Judging Judge Alito
ALTHOUGH SAMUEL A. ALITO JR.'s position on abortion rights garnered much of the attention in the aftermath of his nomination to the Supreme Court last fall, the top priority of senators at his confirmation hearing this week should be to ascertain whether the judge sufficiently appreciates the proper constitutional balance of power among the three branches of government.
It is a timely issue, as President Bush insists on expanding the executive branch’s power to conduct the war on terrorism. The administration has asserted the right to detain “enemy combatants” with no judicial review, for example, and to deploy, without any court warrant, wiretaps within the United States. As it has claimed these powers, the White House has also systematically sought to undermine the judicial branch’s traditional role of serving as a check on the government’s power to infringe on individual rights.
As Justice Sandra Day O’Connor eloquently stated in a Supreme Court decision reining in an instance of executive overreach: “We have long since made clear that a state of war is not a blank check for the president when it comes to the rights of the nation’s citizens.”
There is reason to press Alito, who would replace O’Connor on the court, on whether he agrees with this statement. And it’s not simply because he is a conservative judge, which this president is legitimately entitled to nominate, or that he served for many years as a lawyer in the executive branch, as many of Washington’s best and brightest lawyers have done. It’s because Alito in the past has asserted a radically expansive theory of presidential power.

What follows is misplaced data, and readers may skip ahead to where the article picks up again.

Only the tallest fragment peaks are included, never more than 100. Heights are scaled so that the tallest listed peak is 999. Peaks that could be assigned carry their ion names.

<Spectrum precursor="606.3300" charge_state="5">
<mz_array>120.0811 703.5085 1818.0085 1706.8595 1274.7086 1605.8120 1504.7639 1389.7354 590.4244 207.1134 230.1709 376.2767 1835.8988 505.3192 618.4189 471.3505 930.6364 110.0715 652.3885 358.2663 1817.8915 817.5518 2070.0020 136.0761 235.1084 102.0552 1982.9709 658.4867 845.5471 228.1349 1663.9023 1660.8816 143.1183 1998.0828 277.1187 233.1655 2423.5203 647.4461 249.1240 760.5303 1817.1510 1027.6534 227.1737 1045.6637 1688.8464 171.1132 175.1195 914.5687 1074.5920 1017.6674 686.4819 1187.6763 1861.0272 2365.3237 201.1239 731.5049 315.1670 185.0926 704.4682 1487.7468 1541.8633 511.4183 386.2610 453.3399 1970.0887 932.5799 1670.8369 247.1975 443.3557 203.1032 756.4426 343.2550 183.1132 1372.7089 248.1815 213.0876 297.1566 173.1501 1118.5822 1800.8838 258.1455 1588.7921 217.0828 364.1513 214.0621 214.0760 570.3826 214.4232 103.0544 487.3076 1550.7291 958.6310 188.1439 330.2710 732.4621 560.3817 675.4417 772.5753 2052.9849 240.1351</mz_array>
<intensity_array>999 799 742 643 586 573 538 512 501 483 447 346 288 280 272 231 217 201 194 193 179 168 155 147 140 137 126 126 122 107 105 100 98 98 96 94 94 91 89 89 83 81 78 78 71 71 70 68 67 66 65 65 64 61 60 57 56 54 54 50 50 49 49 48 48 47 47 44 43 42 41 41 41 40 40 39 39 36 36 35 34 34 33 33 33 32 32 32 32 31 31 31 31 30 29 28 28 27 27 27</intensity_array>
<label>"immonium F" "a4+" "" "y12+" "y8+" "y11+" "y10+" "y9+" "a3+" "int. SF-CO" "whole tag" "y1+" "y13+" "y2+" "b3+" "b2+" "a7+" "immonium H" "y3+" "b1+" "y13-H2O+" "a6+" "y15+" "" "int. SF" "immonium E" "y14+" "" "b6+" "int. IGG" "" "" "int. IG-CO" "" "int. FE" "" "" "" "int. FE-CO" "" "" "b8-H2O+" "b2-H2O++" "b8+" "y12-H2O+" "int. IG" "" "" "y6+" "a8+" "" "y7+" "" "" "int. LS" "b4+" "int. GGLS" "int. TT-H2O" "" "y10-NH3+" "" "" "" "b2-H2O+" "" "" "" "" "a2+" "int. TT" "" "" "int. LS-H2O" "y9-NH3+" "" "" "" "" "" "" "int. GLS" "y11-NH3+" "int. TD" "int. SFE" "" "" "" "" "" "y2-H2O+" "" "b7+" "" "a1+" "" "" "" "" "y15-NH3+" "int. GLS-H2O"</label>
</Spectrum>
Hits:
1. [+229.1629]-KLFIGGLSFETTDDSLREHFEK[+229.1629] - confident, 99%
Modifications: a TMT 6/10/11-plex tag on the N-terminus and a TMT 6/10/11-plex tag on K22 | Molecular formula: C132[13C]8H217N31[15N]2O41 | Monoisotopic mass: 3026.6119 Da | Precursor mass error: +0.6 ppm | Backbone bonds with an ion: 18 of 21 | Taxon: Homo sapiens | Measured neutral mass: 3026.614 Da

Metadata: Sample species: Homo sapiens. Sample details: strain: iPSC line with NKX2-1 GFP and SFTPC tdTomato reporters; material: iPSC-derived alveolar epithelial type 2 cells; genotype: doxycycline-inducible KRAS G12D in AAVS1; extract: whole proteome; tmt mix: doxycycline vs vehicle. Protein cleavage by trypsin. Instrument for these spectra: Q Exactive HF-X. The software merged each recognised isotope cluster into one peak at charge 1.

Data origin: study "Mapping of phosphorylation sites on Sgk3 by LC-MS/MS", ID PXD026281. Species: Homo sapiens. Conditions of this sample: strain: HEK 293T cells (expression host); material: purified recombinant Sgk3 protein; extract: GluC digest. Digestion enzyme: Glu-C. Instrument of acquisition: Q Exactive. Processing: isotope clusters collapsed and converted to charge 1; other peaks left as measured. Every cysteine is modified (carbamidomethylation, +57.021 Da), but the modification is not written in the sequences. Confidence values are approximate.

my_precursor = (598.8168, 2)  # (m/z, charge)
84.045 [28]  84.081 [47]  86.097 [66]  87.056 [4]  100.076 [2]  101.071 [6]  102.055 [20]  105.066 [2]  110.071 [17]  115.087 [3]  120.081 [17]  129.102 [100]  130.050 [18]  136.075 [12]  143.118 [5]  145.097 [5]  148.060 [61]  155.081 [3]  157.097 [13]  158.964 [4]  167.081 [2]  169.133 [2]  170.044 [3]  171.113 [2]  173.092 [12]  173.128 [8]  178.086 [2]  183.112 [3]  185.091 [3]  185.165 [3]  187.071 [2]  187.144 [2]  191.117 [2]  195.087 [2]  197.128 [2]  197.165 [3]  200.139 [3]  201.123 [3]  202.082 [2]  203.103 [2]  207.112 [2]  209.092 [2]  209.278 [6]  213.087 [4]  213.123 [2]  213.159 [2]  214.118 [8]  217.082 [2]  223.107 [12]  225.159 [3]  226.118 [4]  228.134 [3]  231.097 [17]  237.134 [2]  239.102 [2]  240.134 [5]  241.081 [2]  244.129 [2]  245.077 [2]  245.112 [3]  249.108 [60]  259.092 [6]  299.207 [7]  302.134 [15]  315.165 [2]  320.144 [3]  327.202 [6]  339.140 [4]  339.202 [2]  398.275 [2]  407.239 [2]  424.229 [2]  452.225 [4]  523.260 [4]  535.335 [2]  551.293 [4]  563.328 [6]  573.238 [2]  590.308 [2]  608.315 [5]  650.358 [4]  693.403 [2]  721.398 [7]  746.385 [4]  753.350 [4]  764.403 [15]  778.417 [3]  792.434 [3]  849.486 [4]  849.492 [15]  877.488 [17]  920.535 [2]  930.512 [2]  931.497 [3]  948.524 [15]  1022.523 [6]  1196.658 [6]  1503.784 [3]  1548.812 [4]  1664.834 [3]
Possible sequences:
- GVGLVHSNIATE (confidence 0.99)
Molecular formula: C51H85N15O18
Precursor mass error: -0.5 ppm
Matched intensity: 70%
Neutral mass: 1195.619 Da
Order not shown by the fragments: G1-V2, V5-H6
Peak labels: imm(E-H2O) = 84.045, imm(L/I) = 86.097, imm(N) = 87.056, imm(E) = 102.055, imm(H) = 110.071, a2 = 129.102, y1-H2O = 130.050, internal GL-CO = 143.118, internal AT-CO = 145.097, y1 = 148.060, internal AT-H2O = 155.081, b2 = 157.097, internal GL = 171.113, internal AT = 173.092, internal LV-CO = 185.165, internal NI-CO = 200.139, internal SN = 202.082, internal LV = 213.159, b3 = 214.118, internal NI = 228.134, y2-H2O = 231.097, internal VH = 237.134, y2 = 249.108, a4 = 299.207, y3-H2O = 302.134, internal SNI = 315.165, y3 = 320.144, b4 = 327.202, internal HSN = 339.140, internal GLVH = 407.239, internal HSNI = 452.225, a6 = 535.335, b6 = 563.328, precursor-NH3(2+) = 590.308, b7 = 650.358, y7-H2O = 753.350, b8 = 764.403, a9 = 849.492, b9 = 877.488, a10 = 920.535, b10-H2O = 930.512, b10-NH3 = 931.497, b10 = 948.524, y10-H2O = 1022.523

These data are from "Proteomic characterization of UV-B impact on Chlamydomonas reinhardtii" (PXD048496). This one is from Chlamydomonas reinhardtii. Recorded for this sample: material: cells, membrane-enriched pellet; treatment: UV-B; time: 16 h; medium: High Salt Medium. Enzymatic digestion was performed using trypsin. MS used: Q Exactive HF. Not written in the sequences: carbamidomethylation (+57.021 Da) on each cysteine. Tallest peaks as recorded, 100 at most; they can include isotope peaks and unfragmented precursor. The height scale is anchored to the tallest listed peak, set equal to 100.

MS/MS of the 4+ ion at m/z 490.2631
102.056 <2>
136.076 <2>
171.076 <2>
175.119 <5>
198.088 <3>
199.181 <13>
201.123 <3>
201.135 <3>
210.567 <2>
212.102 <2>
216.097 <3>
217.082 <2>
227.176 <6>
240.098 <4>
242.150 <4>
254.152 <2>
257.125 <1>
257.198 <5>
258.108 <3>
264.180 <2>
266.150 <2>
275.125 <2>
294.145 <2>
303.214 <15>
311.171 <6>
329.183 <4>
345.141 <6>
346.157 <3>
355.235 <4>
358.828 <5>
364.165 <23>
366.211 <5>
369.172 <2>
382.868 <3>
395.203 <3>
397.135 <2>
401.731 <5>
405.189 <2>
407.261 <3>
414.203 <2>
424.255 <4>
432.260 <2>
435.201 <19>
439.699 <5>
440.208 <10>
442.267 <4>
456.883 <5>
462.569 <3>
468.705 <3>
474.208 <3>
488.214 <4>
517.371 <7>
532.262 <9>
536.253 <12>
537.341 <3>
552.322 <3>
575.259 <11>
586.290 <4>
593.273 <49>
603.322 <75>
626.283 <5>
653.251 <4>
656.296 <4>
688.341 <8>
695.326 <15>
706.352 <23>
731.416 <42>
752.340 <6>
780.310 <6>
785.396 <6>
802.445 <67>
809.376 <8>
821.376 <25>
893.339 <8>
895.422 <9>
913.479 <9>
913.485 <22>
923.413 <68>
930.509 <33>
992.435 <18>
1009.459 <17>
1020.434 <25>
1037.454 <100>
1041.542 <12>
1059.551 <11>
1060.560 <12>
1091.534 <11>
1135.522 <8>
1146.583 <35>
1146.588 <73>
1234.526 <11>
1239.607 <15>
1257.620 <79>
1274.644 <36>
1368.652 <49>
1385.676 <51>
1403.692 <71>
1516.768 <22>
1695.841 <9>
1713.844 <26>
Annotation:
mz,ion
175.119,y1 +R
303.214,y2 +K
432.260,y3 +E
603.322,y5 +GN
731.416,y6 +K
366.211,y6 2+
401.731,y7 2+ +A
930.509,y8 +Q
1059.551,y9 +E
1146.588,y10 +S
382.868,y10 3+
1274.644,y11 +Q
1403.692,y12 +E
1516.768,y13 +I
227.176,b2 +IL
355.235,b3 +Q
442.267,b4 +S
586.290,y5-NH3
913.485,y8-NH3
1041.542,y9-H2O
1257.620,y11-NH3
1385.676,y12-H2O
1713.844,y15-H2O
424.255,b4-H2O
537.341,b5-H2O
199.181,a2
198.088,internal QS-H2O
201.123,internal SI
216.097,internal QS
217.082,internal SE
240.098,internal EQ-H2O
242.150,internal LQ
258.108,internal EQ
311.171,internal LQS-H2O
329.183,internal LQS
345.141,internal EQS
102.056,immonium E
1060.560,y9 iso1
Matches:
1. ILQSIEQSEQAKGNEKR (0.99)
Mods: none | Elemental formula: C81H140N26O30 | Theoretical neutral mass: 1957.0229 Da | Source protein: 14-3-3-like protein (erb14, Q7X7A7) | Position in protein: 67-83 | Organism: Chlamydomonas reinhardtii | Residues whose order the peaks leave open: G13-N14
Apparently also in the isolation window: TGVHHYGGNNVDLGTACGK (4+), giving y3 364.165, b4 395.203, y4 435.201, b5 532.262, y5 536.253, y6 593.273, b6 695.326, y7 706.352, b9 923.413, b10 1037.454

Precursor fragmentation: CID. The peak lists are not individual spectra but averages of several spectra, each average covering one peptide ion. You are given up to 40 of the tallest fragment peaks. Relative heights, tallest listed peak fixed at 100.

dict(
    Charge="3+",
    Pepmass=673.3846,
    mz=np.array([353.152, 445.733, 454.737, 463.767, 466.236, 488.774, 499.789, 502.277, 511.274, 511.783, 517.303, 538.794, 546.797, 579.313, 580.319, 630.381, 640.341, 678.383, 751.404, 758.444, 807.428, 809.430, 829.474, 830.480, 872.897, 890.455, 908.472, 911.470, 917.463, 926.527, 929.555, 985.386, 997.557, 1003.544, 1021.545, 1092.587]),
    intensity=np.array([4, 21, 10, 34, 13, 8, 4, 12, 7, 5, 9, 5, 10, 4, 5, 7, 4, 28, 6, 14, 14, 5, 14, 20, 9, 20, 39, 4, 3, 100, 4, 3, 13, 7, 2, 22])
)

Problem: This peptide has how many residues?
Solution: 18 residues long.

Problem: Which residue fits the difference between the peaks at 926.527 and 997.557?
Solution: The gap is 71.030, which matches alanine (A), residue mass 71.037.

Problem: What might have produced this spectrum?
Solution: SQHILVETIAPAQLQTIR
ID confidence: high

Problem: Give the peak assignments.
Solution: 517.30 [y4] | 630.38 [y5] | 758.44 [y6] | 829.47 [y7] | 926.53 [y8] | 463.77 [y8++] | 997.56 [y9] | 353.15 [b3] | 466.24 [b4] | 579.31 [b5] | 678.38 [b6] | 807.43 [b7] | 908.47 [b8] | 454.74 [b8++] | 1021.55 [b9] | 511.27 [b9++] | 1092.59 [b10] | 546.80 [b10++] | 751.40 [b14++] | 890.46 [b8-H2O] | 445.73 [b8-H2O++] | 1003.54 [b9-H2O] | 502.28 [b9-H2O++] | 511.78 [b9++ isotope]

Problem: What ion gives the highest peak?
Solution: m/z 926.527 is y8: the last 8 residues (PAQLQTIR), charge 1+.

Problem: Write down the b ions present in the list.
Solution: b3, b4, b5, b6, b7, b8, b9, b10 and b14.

In 1986, when he served in the White House Office of Legal Counsel, Alito wrote a memo arguing that the president should issue “interpretive signing statements” when signing legislation. Courts have long looked at “legislative intent” when necessary to clarify the meaning of a statute, but in his memo, Alito argued that a “president’s understanding of a bill should be just as important as that of Congress.” Senators should ask Alito exactly what he meant by this. On its face, the assertion threatens to undermine the fundamental constitutional principle that it is for Congress to write the laws and for the executive to, well, execute them.
In contrast to his willingness to expand the powers of the presidency beyond its constitutional boundaries, Alito has been more traditionally conservative in narrowly defining the powers of Congress as set out in the Constitution. As an appellate judge, Alito notoriously wrote a dissent arguing that Congress does not have the power to ban machine guns. Senators should ask Alito to expand on his understanding of the federal government’s power to regulate interstate commerce, the source of much of its authority.
Oh, and yes, they should also ask him about his views on abortion rights.